In a case of first impression, the Indiana Court of Appeals concluded that a woman’s negligence complaint isn’t barred by a statute of repose.
In Cynthia Perdue v. Greater Lafayette Health Services d/b/a Home Hospital, No. 79A05-1011-CT-687, Cynthia Perdue tripped and fell on an inverted ramp in a parking garage owned and maintained by Home Hospital. There were no markings or warnings of the change in elevation. Perdue was injured in the fall.
She sued, claiming Home Hospital was negligent in not using ordinary care to maintain the premises in a reasonably safe manner; that the company failed to actively inspect the premises to discover and fix unsafe defects; and it failed to warn of dangerous conditions created by the uneven floor in the parking garage. She claimed Home Hospital’s negligence proximately caused her injuries.
Home Hospital filed a motion for summary judgment alleging her claim was barred by Indiana Code 32-30-1-5, the statute of repose, because her injury arose out of an alleged deficiency in design or construction of the structure. That statute bars claims alleging deficiency in the design of an improvement of real property brought within the earlier of 10 years after substantial completion or 12 years after the completion and submission of plans to the owner if the action is for a deficiency in the design of the improvement. The statute also said deficiency did not mean a failure by a possessor to use reasonable care to maintain an improvement following the substantial completion of an improvement in real property.
The trial court ruled in favor of Home Hospital. Perdue argued that she doesn’t allege negligence due to an alleged deficiency in design or construction of the garage, but that her claims are based on the company’s failure to use reasonable care in maintaining its premises in a safe condition or one that protected her from harm.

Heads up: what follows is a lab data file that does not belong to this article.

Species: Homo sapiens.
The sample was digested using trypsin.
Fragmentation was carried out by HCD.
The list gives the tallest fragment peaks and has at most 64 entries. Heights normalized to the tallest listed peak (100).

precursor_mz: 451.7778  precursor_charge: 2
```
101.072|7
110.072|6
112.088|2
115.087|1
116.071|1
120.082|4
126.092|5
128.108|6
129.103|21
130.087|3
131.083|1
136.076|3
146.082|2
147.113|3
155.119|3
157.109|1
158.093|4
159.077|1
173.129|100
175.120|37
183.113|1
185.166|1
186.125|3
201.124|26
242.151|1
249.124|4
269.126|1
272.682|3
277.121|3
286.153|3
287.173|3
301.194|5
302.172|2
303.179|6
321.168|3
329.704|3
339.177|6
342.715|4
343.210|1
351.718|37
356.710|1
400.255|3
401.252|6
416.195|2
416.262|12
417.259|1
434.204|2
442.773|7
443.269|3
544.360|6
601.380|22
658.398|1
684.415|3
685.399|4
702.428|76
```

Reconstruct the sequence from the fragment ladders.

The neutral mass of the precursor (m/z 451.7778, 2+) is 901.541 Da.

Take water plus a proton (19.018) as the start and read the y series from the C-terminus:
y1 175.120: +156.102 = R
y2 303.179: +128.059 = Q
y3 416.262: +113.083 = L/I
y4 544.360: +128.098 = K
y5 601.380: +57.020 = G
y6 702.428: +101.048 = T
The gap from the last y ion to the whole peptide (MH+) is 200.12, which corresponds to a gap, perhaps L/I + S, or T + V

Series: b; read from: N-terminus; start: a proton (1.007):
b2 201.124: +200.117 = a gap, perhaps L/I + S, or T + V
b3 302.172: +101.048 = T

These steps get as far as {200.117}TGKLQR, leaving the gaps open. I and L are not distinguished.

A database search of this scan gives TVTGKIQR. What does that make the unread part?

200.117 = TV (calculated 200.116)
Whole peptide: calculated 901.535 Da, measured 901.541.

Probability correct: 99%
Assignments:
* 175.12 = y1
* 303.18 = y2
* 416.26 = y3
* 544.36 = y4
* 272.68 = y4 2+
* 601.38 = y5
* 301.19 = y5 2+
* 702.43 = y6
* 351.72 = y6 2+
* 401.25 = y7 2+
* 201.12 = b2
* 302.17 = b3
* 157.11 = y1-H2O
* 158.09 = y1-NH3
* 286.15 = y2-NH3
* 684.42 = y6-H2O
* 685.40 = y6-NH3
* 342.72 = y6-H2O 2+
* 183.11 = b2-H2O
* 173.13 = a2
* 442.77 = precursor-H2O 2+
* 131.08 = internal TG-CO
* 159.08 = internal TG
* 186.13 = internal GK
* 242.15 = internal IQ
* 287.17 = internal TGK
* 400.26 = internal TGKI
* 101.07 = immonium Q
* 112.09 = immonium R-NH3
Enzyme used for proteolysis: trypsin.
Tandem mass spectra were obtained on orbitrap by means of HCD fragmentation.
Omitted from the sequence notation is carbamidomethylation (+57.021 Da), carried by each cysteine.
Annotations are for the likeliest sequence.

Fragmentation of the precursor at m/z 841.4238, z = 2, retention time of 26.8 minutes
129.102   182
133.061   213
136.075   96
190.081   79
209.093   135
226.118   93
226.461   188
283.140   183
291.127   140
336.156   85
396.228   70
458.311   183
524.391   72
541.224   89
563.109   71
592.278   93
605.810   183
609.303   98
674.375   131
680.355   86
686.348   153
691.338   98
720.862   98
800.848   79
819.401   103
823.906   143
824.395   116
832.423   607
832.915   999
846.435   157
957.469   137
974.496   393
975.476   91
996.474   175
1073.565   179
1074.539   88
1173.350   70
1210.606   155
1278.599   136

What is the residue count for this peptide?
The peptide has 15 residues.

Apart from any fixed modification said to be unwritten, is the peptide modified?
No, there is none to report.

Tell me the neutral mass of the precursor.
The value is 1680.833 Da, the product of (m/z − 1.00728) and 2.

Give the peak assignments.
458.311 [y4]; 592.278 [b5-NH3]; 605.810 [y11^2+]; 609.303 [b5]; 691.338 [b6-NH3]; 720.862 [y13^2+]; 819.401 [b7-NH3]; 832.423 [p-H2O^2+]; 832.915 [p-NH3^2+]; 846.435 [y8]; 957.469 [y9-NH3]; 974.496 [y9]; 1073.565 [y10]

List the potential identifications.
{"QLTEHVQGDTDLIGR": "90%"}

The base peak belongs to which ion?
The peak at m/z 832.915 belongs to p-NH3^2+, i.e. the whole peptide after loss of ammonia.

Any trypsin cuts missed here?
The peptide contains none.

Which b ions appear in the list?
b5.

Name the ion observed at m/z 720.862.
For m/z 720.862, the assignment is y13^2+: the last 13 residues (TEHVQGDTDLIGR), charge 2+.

This is an issue of first impression, so the judges relied on Ruddy v. Skelly, 231 P.3d 725 (Okla. Civ. App. 2009), an Oklahoma case similar to the instant one. In Ruddy, the court held that the statute of repose didn’t bar the plaintiff’s claim because it was based on common law negligence for failure to warn an invitee of a hidden danger, not liability based on design or construction defects.
The Indiana COA also cited several Indiana cases, including Burrell v. Meads, 569 N.E.2d 637, 642-43 (Ind. 1991), and Harris v. Traini, 759 N.E.2d 215, 225, (Ind. Ct. App. 2001), to reverse the lower court.
“Here, after the garage was completed and Home Hospital assumed full control of the premises, it had a duty, distinct from any duty it may have had with regard to the design and construction of the premises, either to repair dangerous conditions of the premises or to warn invitees of any danger,” wrote Judge Edward Najam.
Home Hospital hasn’t shown as a matter of law that no genuine issues of material fact exist, so it is not entitled to summary judgment. The appellate court remanded for further proceedings.